The G Blog #RadDonors

In Conversation with a Radical Funder

Maria Louisa Vafiadaki , Nov 2022

Farhad Ebrahimi | Founder and President, Chorus Foundation

First published on the Good Move Initiatives blog

Tell us a little bit more about the Chorus Foundation’s mission. You were raised in a wealthy Iranian American family. How has your family background affected you in this entrepreneurial journey and when did you decide to become involved in this field?

This story begins with a successful tech entrepreneur, but that successful entrepreneur was definitely not me. It was my father, who struck gold in the desktop publishing industry in the late 1980s. And so my entire introduction to the world of philanthropy was as a younger member of a wealthy family. It’s worth noting that I’m the radical lefty in my family, but I’m also very much of my family in the sense that both of my parents are refugees – my father is Iranian and my mother was born in Cuba – and that this has had a significant impact on me. To say that my family talked politics at home while I was growing up would be an understatement. My parents have always described their refugee experiences not only as displacement, or as the loss of home, but also as clear examples of what can happen when US foreign policy undermines community self-determination in other parts of the world. These conversations set me down a particular line of inquiry, ultimately leading me to the political orientation I hold today.

At the same time, there was this family money thing happening in the background. The Iranian Revolution had left my family’s finances in shambles. But, by the time I was in high school, it was clear that we’d become wealthier than ever. My father had put his ownership shares of that same desktop publishing business in both my and my sister’s names, and the wealth under my direct control was now worth millions of dollars. This made me extremely uncomfortable! And I initially did everything I could to avoid the subject. After a lot of soul searching, however – and after quite a few conversations with working class friends whose wisdom I sought out – I committed to redistributing all of the wealth under my direct control. The money had never felt like it was mine, and I’d since been educated as to all the ways in which the accumulation of such wealth – even in well-intentioned families such as my own – could only happen at the expense of keeping other people poor. So I never really managed or invested the money myself, I just started giving it away.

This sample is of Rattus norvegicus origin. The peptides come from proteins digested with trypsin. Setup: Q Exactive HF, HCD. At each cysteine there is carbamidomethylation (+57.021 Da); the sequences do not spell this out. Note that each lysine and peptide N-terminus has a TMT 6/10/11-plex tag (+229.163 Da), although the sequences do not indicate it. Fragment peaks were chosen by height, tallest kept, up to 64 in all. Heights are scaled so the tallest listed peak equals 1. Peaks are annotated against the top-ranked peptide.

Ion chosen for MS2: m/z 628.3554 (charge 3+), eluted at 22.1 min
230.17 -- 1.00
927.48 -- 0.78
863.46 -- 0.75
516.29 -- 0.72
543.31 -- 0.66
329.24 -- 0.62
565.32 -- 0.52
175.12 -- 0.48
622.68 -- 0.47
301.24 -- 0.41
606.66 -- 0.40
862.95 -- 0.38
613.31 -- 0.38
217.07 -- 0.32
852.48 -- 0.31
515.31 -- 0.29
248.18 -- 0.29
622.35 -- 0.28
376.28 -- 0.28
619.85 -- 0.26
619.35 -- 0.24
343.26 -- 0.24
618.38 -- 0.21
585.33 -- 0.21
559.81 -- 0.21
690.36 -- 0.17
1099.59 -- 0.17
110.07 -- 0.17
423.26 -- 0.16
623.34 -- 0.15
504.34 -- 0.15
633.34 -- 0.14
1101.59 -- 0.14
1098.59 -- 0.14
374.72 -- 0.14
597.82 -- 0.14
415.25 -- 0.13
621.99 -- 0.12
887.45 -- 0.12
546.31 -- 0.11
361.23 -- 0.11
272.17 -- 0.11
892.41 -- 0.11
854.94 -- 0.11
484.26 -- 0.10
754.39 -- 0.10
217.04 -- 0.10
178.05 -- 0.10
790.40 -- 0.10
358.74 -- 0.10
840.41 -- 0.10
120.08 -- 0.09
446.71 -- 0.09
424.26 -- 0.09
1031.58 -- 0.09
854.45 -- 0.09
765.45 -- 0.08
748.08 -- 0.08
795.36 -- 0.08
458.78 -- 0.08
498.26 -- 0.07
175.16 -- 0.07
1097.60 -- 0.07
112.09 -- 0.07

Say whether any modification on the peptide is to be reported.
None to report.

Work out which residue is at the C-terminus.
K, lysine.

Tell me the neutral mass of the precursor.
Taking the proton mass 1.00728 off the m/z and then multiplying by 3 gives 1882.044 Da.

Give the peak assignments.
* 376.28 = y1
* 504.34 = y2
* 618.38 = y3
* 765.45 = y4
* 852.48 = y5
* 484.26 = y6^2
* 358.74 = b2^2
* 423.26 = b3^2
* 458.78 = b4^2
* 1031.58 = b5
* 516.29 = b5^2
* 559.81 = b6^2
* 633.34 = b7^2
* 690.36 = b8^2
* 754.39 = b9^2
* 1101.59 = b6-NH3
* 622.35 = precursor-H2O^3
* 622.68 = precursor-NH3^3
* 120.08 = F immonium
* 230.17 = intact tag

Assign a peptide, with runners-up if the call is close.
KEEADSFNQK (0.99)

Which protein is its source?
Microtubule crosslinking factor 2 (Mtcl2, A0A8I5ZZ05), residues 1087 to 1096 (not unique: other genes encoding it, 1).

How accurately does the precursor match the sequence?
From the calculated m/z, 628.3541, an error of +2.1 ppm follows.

16 years ago, I started the Chorus Foundation as the primary vehicle for redistributing my own wealth. At first, I had trouble reconciling my own lefty politics with the project of philanthropy, and so Chorus’ initial approach was admittedly somewhat conventional. I was a living donor, and I was bombarded by the kind of advice that living donors are given: pick an issue, identify a measurable outcome, develop my own strategy to move the needle, and then treat potential grantees like service providers to implement that strategy.